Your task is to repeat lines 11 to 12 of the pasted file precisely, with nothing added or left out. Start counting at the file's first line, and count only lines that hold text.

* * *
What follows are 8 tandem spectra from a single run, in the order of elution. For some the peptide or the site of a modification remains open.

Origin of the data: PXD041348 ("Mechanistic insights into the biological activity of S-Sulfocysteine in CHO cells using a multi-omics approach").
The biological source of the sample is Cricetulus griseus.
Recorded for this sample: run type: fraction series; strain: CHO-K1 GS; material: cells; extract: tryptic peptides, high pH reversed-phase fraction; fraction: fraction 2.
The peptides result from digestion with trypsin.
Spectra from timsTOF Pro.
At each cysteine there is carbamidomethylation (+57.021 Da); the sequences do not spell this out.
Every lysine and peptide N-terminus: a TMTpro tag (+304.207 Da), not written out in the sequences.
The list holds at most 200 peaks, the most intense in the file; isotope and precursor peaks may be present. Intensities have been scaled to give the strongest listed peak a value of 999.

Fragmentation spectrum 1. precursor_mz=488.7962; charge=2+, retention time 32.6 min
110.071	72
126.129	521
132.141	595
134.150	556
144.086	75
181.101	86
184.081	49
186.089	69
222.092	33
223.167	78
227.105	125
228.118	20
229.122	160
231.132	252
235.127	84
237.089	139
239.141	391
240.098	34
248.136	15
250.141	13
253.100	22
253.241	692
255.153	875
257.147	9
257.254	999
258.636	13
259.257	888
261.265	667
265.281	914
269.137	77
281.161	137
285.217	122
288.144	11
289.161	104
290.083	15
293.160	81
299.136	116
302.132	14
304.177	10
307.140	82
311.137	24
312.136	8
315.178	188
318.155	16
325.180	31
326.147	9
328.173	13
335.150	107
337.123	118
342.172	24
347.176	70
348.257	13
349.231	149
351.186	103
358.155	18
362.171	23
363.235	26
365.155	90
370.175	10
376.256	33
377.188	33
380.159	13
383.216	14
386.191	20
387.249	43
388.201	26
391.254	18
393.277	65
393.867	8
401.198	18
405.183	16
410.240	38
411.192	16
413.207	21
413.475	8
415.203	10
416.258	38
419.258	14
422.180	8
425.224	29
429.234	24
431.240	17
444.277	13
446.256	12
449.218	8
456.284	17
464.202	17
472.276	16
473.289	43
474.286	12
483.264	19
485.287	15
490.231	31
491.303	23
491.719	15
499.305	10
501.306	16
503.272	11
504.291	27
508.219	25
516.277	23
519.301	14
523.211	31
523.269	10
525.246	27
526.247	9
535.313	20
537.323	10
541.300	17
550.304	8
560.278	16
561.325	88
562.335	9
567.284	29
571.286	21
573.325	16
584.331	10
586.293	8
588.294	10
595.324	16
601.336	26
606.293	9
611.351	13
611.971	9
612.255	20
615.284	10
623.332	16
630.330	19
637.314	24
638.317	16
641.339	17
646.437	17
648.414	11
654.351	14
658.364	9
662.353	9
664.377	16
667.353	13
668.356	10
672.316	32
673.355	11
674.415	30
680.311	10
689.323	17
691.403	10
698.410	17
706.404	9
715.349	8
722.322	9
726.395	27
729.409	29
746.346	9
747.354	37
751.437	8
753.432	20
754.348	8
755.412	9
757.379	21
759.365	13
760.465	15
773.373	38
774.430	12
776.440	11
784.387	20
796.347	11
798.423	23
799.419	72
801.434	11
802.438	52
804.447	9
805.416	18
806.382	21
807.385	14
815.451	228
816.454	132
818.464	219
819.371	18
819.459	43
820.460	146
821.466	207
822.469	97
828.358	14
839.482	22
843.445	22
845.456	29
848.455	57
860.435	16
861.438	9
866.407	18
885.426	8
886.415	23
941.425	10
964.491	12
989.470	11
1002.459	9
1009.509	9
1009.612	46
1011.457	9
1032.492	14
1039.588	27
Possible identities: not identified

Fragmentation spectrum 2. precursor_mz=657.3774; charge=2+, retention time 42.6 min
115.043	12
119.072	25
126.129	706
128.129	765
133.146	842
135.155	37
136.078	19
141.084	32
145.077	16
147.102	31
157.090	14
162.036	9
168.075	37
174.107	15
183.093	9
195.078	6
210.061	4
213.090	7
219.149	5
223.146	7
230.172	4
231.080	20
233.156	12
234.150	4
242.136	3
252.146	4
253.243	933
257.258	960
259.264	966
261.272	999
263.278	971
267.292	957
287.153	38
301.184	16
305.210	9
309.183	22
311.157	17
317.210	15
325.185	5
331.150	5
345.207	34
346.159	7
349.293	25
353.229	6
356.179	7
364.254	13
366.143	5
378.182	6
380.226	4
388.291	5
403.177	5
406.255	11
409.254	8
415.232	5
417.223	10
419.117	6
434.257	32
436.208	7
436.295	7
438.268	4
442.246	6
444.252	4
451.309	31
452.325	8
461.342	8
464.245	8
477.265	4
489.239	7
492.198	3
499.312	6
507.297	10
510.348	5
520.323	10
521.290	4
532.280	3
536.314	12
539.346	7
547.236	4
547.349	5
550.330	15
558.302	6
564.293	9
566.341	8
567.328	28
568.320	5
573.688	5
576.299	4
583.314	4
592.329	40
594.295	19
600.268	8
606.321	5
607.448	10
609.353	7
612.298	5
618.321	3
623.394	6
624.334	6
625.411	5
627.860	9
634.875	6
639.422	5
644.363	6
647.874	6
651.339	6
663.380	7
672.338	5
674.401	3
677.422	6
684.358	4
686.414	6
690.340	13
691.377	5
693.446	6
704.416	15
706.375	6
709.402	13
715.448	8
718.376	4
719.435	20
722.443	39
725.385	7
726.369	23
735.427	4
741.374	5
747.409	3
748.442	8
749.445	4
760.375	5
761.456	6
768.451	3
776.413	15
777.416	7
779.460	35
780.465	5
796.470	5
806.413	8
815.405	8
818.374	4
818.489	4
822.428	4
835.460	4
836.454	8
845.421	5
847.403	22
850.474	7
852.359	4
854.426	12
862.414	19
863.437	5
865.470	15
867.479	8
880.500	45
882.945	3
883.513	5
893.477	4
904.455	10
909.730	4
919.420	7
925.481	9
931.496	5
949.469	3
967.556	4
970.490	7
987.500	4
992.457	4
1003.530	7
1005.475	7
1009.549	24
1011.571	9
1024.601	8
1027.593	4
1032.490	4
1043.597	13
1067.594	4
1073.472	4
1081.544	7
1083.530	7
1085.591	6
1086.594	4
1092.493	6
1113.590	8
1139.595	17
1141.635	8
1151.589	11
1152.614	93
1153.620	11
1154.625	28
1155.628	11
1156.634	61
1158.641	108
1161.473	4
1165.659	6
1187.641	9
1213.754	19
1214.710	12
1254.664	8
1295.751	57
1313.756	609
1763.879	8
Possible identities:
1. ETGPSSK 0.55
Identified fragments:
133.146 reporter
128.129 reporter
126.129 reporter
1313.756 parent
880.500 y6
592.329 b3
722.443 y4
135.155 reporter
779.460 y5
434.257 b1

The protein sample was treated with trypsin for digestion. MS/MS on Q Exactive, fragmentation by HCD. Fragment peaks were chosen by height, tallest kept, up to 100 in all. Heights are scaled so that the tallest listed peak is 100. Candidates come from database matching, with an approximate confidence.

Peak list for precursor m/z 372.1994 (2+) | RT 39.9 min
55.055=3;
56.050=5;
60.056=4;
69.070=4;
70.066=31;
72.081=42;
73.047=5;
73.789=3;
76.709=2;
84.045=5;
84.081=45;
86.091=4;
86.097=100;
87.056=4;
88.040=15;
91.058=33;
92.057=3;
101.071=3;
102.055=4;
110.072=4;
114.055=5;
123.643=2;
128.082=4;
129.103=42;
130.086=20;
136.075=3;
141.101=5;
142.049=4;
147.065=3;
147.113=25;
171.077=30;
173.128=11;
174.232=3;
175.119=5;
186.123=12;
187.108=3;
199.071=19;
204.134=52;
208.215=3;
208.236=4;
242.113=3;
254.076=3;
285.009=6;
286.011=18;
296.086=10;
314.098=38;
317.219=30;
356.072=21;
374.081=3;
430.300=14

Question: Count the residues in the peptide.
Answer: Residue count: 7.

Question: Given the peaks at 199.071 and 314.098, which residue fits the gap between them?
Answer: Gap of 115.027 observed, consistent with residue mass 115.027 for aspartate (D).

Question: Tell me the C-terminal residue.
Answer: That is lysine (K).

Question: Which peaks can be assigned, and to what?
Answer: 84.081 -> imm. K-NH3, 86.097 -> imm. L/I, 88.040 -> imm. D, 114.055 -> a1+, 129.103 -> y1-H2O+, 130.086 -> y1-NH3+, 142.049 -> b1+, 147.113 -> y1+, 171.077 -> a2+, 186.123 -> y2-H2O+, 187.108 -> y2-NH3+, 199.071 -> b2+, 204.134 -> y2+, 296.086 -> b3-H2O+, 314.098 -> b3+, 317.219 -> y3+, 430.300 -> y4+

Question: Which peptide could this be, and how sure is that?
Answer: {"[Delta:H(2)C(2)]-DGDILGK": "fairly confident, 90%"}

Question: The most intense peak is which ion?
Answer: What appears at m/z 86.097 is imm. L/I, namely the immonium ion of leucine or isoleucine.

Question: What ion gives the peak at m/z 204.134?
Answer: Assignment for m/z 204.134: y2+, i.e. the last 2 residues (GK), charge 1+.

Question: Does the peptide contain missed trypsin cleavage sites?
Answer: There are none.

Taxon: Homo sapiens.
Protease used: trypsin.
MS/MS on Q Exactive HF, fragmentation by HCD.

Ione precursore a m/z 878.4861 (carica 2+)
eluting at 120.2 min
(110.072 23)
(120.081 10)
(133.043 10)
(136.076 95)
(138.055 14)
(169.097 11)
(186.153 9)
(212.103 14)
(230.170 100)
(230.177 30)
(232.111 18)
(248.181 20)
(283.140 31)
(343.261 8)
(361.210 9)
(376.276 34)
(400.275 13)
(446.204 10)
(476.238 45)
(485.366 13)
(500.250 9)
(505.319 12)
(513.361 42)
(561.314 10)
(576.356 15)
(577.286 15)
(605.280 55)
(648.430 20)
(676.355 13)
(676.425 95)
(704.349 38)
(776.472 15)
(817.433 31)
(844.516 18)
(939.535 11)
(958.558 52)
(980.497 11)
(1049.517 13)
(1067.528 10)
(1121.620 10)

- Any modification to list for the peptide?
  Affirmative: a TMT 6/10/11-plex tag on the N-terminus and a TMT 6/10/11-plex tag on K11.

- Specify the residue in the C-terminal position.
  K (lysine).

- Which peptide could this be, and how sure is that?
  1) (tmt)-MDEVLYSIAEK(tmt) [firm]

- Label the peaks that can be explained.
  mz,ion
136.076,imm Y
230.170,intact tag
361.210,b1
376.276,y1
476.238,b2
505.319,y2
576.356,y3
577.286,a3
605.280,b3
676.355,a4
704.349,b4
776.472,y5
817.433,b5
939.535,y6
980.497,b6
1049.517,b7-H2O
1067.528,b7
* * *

110.071	72
126.129	521